If you have severe hay fever, your GP may refer you to an allergy consultant. For the small number of people who don’t benefit from antihistamines and nasal steroids, and whose hay fever is affecting their quality of life, immunotherapy can work. Drops or tablets containing doses of grass or tree pollen, placed under the patient’s tongue daily or administered by monthly injections, “trick the immune system into thinking [the pollen is] OK, and turn off the allergic response and so turn off the hay fever. Some people will use it all year round, other people will use it in the month before their hay fever starts, and then through the season,” says Graham Roberts, who is a professor of paediatric allergy at Southampton University, and runs an allergy clinic. Researchers are working on pre-season treatments that will continue to work throughout but currently “we’re nowhere near that point”, says Roberts.
Check the pollen forecast
The Met Office has a pollen forecast, and on days of a high pollen count “you know you need to take extra precautions during the day”, says Kelman. This means making sure you have medication with you, including inhalers if you also have asthma. On high-count days, keep house and car windows closed, and don’t dry clothes or bed linen outside.
Take steps to avoid pollen – and pollution
If you can, shift your life around the risk. On high count days, grass pollen is worse in early morning and late afternoon into evening, but in warm parts of the southern UK it can continue all night. In tree pollen season, evenings are less of a problem. Choose a trip to the beach over a day in the park and, if possible, stay out of cities because pollution exacerbates hay fever. “People wonder why they have bad hay fever in big cities because there’s not as much grass,” says Roberts. “But pollution irritates your nose, lungs and eyes so the pollen has a much bigger impact on you. Pollution and pollen together can worsen the symptoms.”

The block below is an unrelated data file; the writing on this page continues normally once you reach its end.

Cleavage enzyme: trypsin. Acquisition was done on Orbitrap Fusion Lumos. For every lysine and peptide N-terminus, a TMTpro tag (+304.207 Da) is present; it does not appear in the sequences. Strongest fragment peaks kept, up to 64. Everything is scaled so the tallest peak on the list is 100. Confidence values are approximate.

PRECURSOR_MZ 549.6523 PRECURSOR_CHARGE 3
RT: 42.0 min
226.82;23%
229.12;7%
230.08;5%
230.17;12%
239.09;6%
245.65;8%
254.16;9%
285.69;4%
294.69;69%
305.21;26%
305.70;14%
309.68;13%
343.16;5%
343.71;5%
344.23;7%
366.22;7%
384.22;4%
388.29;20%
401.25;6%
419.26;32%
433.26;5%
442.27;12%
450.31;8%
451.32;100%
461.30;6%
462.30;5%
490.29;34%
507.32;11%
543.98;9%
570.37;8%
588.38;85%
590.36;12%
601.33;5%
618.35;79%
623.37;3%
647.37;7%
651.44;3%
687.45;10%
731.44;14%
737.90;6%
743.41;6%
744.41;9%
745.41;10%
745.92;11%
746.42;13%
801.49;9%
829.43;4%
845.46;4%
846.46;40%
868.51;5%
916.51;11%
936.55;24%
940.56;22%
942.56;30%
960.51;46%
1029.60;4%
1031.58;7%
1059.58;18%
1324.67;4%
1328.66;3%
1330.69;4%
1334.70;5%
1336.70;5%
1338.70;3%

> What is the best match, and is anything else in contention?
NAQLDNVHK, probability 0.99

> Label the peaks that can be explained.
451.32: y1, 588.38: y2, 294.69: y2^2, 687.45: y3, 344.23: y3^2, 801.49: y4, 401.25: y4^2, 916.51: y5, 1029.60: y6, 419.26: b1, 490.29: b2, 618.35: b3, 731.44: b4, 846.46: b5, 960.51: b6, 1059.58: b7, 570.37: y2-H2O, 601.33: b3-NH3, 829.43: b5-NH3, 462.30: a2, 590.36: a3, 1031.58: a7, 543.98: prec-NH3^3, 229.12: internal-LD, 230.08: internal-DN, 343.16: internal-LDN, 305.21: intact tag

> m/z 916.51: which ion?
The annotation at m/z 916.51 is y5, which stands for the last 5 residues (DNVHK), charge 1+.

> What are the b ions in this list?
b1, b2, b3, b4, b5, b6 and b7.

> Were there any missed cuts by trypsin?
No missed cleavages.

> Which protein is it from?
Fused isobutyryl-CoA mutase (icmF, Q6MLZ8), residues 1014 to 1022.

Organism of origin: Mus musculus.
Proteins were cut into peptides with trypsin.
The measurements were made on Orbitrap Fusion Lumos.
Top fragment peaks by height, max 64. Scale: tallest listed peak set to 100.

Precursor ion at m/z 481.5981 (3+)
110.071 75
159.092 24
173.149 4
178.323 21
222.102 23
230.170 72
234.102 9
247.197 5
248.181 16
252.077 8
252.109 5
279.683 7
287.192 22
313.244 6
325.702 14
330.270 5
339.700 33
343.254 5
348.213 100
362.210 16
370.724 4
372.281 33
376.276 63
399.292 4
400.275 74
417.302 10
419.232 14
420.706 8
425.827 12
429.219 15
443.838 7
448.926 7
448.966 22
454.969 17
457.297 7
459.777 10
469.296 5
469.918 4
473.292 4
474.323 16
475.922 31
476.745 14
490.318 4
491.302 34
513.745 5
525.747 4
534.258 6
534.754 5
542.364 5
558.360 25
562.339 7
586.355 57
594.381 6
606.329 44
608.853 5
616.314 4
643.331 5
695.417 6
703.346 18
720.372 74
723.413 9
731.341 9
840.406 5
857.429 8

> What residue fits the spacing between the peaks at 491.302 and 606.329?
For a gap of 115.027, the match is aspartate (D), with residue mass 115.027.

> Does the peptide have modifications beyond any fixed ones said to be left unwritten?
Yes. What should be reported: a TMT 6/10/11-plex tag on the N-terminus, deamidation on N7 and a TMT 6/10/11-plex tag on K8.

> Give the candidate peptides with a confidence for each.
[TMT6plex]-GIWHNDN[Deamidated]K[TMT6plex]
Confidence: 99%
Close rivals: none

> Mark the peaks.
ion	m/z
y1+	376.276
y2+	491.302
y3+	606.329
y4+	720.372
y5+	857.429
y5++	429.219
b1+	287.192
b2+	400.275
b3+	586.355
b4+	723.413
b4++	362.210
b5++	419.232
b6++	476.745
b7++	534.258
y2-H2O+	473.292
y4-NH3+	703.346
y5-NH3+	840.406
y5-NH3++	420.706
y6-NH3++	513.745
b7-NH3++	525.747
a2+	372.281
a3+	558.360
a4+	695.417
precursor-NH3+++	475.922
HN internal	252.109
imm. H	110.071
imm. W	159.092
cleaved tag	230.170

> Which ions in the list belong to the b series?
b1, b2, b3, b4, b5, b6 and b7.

Block as much pollen as you can
A hat with a brim and sunglasses can reduce the amount of pollen “getting into your face and on your hair”, says Kelman. A smear of balm such as Vaseline around the nose and eyes can help trap it. Wearing a mask can also help. “We’ve become familiar with masks, and they’ve been found to be quite effective at reducing the pollen particles that we breathe in,” says Kelman. “A simple cloth mask will act as a partial barrier.” A mask also warms the air we’re breathing “so that makes our airways less reactive”.
To avoid bringing pollen into the house, Kelman recommends taking off outer layers of clothing when you come in. “If you haven’t been wearing a hat, then it’s a good idea, when you’ve come back in after a day out, to get in the shower and wash your hair, especially if your symptoms are really bad, and especially before going to bed.” You can rinse your nasal passages and eyes with saline solutions from pharmacies, too. Pets can bring pollen inside – and they can suffer from hay fever too. Wipe cats and dogs down with a damp cloth. “Grass and tree pollen are really fine pollens, [so] you might not necessarily see them, but they can be carried on their fur,” says Kelman.